New Appraisal Waivers Could Leave Your Investment at Risk

If you’re getting a loan for a home, your lender may give you the option to use an Appraisal Waiver, or Property Inspection Waiver (PIW), on your loan application. The waiver program, begun by Fannie Mae in 2017, allows you to be approved for a mortgage without an appraisal at all. It’s a relatively new concept, and some lenders love it. But what prompted the change, and what risks are there for you?

Different than an Appraisal Waiver Letter

An Appraisal Waiver Letter is different than the Appraisal Waiver, or PIW, we are talking about here. An Appraisal Waiver Letter is a notice to the lender where the loan applicant waives his/her right to receive the appraisal at least three business days prior to loan closing. In this scenario, the appraisal still happens – but the loan applicant is waiving their right to review it. Why? If the appraisal comes in late, it can delay the closing. But signing away the right to review means you (the loan applicant) have no recourse if you find out from the appraisal that you have overpaid for the home.

How does the Appraisal Waiver (or PIW) work?

Basically, the task of deciding how much your home is worth falls into the hands of your lender. They determine the value systematically on a computer, employing an online database from Fannie Mae rather than hiring a local appraiser to personally inspect the home you’re getting ready to buy. So, rather than a firsthand evaluation, lenders rely solely on computer processes to sort through an array of previously collected data.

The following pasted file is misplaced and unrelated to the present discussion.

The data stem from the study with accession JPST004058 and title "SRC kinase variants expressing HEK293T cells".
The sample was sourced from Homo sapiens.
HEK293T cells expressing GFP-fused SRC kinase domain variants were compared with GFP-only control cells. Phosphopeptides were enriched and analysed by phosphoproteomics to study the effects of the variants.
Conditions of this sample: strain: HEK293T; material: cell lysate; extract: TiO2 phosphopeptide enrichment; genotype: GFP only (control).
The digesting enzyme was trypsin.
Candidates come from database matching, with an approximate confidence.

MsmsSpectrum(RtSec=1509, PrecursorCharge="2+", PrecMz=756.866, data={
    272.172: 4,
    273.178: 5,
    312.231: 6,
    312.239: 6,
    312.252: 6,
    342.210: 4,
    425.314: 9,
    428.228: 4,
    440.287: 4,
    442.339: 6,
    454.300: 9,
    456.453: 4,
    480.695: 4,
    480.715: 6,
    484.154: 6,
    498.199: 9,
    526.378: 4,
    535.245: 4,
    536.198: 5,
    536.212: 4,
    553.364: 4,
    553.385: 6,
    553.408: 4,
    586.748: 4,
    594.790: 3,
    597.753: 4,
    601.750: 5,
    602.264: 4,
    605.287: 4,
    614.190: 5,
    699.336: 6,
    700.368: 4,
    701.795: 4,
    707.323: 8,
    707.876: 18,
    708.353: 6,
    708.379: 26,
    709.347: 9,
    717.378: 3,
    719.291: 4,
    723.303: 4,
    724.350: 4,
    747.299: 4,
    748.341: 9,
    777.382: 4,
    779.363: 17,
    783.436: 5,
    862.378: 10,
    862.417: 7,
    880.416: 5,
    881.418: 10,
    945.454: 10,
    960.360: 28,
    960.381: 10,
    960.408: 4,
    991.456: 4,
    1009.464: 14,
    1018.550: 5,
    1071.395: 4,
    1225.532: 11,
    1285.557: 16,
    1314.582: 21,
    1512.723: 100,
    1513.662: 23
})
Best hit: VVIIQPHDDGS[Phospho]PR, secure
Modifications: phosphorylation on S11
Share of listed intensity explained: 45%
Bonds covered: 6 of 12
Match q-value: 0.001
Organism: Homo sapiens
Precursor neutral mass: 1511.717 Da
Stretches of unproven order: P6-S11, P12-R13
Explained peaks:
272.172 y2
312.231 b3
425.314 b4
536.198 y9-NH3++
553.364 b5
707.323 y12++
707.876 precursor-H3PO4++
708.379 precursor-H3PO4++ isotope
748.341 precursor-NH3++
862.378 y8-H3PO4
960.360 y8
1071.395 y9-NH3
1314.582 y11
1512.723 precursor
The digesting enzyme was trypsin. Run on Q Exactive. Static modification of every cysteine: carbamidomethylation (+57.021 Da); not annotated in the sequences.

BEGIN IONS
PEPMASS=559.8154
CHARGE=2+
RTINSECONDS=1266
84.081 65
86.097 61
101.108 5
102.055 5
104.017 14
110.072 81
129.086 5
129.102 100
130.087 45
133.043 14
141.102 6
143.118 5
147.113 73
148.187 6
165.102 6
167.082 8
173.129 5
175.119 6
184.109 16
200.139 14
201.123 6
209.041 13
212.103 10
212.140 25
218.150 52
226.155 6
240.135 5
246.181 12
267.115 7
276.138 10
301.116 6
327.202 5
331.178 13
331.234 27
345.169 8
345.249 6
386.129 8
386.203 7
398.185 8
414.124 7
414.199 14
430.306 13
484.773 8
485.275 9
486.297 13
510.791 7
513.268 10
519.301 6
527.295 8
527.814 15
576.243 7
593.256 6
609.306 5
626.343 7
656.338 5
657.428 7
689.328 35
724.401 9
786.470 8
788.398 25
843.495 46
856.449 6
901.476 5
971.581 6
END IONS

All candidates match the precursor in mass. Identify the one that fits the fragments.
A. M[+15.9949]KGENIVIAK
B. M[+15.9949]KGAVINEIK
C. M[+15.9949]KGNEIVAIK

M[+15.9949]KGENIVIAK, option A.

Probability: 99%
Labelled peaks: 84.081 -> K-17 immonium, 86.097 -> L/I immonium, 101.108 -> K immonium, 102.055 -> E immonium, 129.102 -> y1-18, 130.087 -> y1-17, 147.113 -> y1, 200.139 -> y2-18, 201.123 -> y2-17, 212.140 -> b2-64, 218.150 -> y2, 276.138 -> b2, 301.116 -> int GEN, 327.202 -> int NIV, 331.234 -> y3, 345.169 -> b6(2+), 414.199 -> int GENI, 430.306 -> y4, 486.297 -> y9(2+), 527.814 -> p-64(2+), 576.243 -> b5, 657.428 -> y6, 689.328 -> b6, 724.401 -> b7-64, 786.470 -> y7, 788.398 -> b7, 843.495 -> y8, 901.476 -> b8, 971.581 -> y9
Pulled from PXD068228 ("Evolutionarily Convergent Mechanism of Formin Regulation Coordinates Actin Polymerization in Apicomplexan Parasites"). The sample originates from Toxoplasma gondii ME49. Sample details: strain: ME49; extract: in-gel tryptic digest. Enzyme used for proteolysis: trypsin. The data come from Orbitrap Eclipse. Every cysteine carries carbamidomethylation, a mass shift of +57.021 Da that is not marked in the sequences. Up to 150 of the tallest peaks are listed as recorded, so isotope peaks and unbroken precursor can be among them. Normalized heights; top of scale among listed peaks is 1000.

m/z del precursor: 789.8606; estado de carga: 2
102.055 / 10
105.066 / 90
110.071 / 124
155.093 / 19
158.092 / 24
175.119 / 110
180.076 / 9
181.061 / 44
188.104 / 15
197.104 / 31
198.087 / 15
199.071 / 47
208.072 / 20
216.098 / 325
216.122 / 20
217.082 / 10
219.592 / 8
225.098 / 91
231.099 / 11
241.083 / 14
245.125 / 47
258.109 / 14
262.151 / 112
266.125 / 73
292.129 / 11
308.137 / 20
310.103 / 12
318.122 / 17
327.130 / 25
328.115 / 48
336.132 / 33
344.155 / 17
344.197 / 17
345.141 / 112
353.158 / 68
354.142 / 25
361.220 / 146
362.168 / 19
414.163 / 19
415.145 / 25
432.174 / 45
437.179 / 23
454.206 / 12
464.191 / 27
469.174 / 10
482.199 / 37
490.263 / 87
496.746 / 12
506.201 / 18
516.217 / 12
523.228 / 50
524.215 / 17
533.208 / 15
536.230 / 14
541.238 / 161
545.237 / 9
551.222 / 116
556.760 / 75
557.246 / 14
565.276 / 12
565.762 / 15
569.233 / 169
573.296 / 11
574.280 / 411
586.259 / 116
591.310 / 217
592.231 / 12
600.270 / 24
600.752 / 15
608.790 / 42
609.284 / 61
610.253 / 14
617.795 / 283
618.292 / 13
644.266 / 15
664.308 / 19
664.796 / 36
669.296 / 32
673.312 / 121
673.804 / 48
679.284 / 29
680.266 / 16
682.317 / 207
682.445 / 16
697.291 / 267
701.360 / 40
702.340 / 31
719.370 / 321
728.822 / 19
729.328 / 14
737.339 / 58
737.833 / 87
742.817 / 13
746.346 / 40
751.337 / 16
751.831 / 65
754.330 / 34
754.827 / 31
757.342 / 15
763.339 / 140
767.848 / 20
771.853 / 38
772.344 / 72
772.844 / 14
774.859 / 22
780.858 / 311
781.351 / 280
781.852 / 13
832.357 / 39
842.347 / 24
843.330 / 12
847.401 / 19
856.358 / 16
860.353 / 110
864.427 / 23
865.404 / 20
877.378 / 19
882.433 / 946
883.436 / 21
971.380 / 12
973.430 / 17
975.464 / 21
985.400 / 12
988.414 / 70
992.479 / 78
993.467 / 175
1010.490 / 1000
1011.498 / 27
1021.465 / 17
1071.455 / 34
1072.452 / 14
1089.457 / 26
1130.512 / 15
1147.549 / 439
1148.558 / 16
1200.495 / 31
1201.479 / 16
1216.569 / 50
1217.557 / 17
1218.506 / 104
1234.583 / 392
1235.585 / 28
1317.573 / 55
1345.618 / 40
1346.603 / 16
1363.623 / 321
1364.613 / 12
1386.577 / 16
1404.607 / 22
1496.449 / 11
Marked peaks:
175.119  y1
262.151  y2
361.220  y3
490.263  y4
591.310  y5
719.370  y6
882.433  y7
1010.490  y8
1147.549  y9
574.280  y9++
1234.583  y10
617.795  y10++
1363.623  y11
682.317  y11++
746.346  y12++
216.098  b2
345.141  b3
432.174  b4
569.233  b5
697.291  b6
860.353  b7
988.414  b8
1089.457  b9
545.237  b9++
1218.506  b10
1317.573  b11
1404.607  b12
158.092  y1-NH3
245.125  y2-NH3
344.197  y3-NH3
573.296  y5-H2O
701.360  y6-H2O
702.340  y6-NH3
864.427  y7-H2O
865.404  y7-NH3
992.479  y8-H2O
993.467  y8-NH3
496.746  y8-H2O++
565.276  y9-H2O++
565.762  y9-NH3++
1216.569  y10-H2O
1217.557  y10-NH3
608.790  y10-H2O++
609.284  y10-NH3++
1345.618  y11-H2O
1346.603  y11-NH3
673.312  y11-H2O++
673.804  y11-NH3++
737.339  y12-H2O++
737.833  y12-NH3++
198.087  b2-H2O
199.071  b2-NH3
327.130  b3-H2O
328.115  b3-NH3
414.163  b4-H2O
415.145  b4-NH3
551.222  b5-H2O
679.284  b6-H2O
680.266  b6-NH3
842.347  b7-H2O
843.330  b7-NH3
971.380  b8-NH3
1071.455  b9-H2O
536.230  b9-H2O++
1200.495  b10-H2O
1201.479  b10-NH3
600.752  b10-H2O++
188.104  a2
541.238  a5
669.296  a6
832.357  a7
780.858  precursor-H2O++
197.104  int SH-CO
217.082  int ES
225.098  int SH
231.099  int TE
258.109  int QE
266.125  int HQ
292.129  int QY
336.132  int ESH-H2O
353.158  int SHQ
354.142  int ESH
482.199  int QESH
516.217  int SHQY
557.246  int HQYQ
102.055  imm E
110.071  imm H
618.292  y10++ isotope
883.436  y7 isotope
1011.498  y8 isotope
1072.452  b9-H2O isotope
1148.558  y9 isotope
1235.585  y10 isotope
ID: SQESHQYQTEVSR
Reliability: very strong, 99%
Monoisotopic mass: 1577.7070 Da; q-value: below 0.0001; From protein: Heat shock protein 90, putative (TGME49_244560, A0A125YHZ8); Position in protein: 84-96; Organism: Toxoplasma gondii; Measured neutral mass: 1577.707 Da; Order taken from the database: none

Who can get an Appraisal Waiver?

The program’s limited currently, but it is progressively building to include more transaction types. According to, your home has to:

  • One-unit properties, including condominiums
  • Limited cash-out refinance transactions:
    • Principal residences and second homes up to 90% LTV/CLTV
    • Investment properties up to 75% LTV/CLTV
  • Cash-out refinance transactions:
    • Principal residences up to 70% LTV/CLTV
    • Second homes and investment properties up to 60% LTV/CLTV
  • Purchase transactions:
    • Principal residences and second homes up to 80% LTV/CLTV
  • Loan casefiles that receive an Approve/Eligible recommendation (you must have an excellent credit score and high assets for approval)

Who is NOT eligible for an Appraisal Waiver?

According to, the majority of transactions will not receive a PIW offer, which means they will require an appraisal by a qualified residential appraiser to establish the market value. The following are not eligible for a PIW offer:

  • Properties located in a disaster-impacted area, unless Fannie Mae has received an acceptable appraisal of the property that was completed after the disaster occurred
  • When the lender has any reason to believe an appraisal is warranted
  • Construction and construction-to-permanent loans
  • Two – to four-unit properties
  • Loan casefiles in which the value of the subject property provided to DU is $1,000,000 or greater